YOU ARE HERE: LAT HomeCollections

Toll Roads Measure Encounters Gridlock in Assembly Trip

June 26, 1987|DANIEL M. WEINTRAUB | Times Staff Writer

SACRAMENTO — In a highly charged political battle, the Assembly on Thursday took up an Orange County toll roads bill that had been defeated a week earlier, but a parliamentary move froze action on the measure and left its fate hanging in limbo late into the night.

The bill's author, Nolan Frizzelle (R-Huntington Beach) had won permission to have the measure, which would allow the county to build toll roads roughly parallel to two of its most congested traffic corridors, reconsidered by the Assembly. And early Thursday he had the 41 votes needed to win passage of his measure.

But during the vote, Assemblyman Thomas Hannigan (D-Fairfield), asked that the outcome not be recorded so that he and other opponents could try to change the minds of some of the bill's supporters.

Hannigan's move sparked an angry confrontation between Republican leader Patrick Nolan of Glendale and Speaker Pro Tem Mike Roos (D-Los Angeles) over whether the vote should be recorded or left in limbo.

Frizzelle Confident

Despite the maneuver, Frizzelle predicted that when the vote was made final late Thursday or early today, he would still have the support needed for passage. If so, the bill then would be sent to the Senate, where similar legislation, introduced by another Orange County lawmaker, already has been approved.

Frizzelle's bill would allow the county, a joint-powers agency or a county-designated private corporation to build and operate toll roads to carry motorists through large sections of the county without using local freeways.

Current law allows the state Department of Transportation, but not local governments, to build toll roads. No public toll road now exists in the state. There are 10 publicly owned toll bridges in California.

Orange County officials have said they desperately need the proposed highways but have no means to pay their $1-billion price tag. The new roads are considered keys to developing thousands of acres of vacant land in the southern and eastern parts of the county.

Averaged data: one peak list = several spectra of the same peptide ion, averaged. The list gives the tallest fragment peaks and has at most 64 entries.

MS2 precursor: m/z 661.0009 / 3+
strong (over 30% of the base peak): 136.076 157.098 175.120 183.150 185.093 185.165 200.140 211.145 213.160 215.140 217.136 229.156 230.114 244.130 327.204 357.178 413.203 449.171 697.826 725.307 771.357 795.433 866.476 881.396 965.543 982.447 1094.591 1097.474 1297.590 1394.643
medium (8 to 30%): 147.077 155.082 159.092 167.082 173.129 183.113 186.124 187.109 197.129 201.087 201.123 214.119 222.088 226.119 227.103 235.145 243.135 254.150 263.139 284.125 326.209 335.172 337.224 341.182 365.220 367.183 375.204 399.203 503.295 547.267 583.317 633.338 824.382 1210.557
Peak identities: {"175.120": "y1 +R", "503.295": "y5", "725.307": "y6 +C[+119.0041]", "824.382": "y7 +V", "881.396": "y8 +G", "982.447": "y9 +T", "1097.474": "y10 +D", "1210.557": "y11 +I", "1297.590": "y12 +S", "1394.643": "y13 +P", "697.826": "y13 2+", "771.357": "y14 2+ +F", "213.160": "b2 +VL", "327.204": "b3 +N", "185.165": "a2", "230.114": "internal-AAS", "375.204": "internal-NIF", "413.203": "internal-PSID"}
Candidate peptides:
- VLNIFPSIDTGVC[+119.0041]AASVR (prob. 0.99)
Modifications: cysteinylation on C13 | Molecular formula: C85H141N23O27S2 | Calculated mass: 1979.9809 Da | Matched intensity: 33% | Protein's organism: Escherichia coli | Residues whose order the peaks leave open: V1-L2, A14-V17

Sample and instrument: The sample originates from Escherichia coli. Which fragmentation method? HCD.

"This bill does not convert any other highways to toll roads," Frizzelle said. "It does give the local county the option of how they can get roads done immediately in their area to relieve congestion.

"When the toll roads go in approximately the same direction as the freeway, the public can choose whether they want to drive on the freeways or use a toll road."

Opponents' View

Opponents of toll roads have argued that building Eastern-style turnpikes would violate California tradition and be bad for both business and commuters. Some have said an increase in the state gasoline tax would be a better way to pay for new roads.

Over those objections, the Assembly last month approved a bill by Frizzelle to allow any California county to build toll roads. Then on June 18, with several Democrats saying they had changed their minds on the issue, the Assembly rejected, on a 41-30 vote, Frizzelle's more limited Orange County bill.

Frizzelle has since amended his measure to require that the Orange County roads be built by workers paid prevailing wage rates, a change demanded by Assembly Speaker Willie Brown (D-San Francisco).

Frizzelle, who won Assembly approval for a similar bill a year ago, only to see it die in the Senate, said he believes the measure will fare better in the upper house this year. The Senate has already ap3proved a bill by Sen. John Seymour (R-Anaheim) that also gives Orange County or a joint-powers agency the power to build toll roads.

Seymour's bill is almost identical to Frizzelle's, except that it would not allow a private corporation to build or operate the roads. Seymour's bill would allow the county to build the roads on the Eastern, Foothill or San Joaquin Hills transportation corridors.

Frizzelle's bill would allow the toll roads on the Eastern corridor and either the Foothill or the San Joaquin Hills, but not both.

The Eastern corridor connects the Riverside Freeway (California 91) to the Santa Ana Freeway (Interstate 5). The San Joaquin Hills corridor connects Interstate 405 in Costa Mesa to Interstate 5 in San Juan Capistrano. The Foothill corridor runs roughly parallel to--and east of--the Santa Ana Freeway.

Los Angeles Times Articles